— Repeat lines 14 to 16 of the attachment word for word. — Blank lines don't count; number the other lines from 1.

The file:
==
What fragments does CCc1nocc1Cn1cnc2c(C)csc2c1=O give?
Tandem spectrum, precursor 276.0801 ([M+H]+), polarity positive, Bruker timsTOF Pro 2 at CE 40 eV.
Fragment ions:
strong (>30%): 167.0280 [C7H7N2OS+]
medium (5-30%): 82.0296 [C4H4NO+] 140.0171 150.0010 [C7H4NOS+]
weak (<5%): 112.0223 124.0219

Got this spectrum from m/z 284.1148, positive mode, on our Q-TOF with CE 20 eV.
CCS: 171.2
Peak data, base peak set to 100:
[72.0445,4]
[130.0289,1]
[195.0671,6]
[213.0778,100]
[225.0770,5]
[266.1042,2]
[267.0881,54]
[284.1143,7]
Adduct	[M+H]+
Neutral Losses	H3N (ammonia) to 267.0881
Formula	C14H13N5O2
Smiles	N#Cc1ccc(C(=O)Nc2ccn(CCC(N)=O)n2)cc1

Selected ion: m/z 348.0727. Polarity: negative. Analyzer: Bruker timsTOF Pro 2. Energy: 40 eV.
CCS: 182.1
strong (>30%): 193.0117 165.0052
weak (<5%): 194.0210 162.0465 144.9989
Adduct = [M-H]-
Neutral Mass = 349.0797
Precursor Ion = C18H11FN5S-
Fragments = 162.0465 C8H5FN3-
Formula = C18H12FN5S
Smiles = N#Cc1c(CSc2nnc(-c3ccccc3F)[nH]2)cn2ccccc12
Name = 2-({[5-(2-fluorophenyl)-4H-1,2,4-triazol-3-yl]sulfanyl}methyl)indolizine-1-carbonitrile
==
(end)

[225.0770,5]
[266.1042,2]
[267.0881,54]